To be clear, this is not a Muslim ban… this is about terror and keeping our country safe: Trump, upon changing visa rules
Sydney, January 30: Leading Australian technology companies are livid after US President Donald Trump recently announced changes to visa laws.
They are petitioning with the Australian government to act.
The changes could see workers affected across the sector, with industry group TechSydney saying many employees are dual-nationals who are required to visit and work in the US as part of their duties, Xinhua news agency reported.
Hichame Assi, HotelsCombined chief executive, and also a dual national British-Syrian who moved to Australia in 2008, is one of those affected, and can no longer travel to the US for the next 90 days due to the new rules.
“We employ people of all nationalities, including dual-nationality Australians,” Assi said in a statement on Monday.
“These developments in the US are not only disruptive to our business and our people, they’re very troubling and are creating more tension at a time when empathy is required,” Assi said.
The new visa rules will not result in any changes to citizens solely of Australia, and 36 other countries that are currently allied with the US.
While many countries lambasted the ban, Muslim-majority nations not on the blacklist have remained largely silent.
Trump on Friday signed an executive order to restrict immigration for 90 days from countries that he said are “compromised by terrorism.” A White House official later named the restricted countries as Iran, Iraq, Syria, Sudan, Libya, Yemen and Somalia.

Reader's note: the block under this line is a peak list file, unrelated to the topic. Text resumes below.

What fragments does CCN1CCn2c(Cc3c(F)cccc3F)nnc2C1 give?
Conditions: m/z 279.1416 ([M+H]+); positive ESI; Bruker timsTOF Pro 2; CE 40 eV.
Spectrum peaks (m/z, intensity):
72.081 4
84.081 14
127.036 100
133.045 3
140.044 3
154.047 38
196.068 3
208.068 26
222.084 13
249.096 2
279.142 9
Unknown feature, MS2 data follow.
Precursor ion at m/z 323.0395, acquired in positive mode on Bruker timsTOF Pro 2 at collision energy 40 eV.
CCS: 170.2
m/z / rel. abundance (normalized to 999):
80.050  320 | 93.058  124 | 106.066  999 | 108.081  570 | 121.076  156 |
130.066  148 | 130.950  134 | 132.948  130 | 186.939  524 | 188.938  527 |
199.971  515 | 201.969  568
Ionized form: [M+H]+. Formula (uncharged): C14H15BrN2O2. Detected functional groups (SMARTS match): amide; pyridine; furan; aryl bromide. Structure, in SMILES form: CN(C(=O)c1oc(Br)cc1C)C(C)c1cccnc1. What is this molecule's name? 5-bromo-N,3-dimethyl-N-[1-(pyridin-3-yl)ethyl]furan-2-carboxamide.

The order also suspended the admission of all refugees for 120 days. The order bans entry of those fleeing from war-torn Syria indefinitely.
Meanwhile, the temporary prohibition of entry into US for migrants from seven Muslim-majority countries and refugees from around the world has led to confusion, angst and a wave of protests across the country.
World leaders and prominent figures blasted Trump’s travel ban as divisive, illegal, insulting and discriminatory.
Australia, which has implemented hardline policies against refugees, was one of the few nations to voice support for the ban.
Australian PM Malcolm Turnbull became one of the few leaders to openly show support for the ban.
“It is vital that every nation is able to control who comes across its borders,” he said.
British Prime Minister Theresa May put out a statement saying her government did “not agree” with it, but said immigration was “a matter for the government of the US.”
Closer to home, Canadian Prime Minister Justin Trudeau said that refugees fleeing persecution, terror and war were welcome in Canada.
Pakistan, whose visa seekers have been put on “extreme vetting” under US President Donald Trump’s new administration, on Monday said the new policy will affect international unity against terrorism.
Raucous protests erupted at US airport terminals from coast to coast, across more than 30 American airports. Tens of thousands of people protested outside the gates of the White House, in Boston’s Copley Square and in New York’s Battery Park, with its view over the Statue of Liberty, the Washington Post reported.
Trump issued a statement late Sunday that offered little clarity, even as he defended his executive order as necessary to protect the United States from terrorism.
“To be clear, this is not a Muslim ban, as the media is falsely reporting,” Trump said in the statement. “This is not about religion – this is about terror and keeping our country safe.”
Some Republicans grew increasingly alarmed by the backlash to the order.
“This executive order sends a signal, intended or not, that America does not want Muslims coming into our country,” Senators John McCain of Arizona and Lindsey Graham of South Carolina said. ”
That is why we fear this executive order may do more to help terrorist recruitment than improve our security.”
Meanwhile, a federal judge in New York temporarily blocked deportations nationwide. Her ruling was followed by similar decisions by federal judges in California, Virginia, Seattle and Boston.
Vir Rajendra with agencies